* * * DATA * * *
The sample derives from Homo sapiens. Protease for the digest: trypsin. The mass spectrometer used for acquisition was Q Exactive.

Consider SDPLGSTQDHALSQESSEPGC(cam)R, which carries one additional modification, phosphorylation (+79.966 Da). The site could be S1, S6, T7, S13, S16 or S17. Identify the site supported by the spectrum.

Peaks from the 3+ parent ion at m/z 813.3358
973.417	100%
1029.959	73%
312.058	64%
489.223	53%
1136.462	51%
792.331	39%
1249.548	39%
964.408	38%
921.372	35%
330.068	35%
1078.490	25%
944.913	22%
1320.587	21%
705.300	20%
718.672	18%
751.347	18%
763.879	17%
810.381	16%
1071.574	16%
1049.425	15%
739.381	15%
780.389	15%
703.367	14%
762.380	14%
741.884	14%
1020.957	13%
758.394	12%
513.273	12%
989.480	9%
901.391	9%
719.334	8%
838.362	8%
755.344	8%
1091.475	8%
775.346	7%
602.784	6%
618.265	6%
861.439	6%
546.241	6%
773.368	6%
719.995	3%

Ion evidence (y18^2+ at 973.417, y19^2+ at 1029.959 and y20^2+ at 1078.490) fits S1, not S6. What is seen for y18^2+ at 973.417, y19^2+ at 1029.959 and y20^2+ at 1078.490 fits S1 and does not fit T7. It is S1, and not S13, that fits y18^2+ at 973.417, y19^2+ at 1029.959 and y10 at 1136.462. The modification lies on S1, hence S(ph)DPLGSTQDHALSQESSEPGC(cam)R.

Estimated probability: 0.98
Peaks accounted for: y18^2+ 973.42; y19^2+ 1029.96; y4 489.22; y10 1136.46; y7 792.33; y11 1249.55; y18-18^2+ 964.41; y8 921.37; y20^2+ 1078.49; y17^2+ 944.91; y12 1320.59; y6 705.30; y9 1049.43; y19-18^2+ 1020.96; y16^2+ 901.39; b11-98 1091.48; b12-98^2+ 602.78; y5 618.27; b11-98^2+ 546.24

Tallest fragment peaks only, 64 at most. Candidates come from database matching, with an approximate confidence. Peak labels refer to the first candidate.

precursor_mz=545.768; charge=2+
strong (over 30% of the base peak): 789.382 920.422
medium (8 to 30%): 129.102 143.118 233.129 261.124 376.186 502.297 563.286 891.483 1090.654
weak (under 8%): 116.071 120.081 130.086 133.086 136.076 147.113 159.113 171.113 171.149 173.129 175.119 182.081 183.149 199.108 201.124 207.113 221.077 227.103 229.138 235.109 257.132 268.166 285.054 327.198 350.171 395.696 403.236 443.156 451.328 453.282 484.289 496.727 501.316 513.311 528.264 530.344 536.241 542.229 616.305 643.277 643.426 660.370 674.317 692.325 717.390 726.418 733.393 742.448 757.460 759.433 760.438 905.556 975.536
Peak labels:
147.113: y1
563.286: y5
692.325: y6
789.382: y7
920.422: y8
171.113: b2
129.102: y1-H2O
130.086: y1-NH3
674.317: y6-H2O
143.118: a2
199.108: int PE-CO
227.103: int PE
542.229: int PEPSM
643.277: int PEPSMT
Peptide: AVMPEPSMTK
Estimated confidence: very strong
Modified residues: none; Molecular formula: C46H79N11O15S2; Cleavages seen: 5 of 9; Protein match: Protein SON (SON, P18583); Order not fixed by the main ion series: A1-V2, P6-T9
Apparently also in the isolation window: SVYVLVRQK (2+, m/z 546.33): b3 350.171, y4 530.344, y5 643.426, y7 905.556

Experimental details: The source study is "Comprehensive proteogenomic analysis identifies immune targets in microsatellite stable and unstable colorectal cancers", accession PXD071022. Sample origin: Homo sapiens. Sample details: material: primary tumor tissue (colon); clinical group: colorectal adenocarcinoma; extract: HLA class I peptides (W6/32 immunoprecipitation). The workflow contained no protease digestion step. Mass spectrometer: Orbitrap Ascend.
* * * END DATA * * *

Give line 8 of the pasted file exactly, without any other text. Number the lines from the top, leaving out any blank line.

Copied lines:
1136.462	51%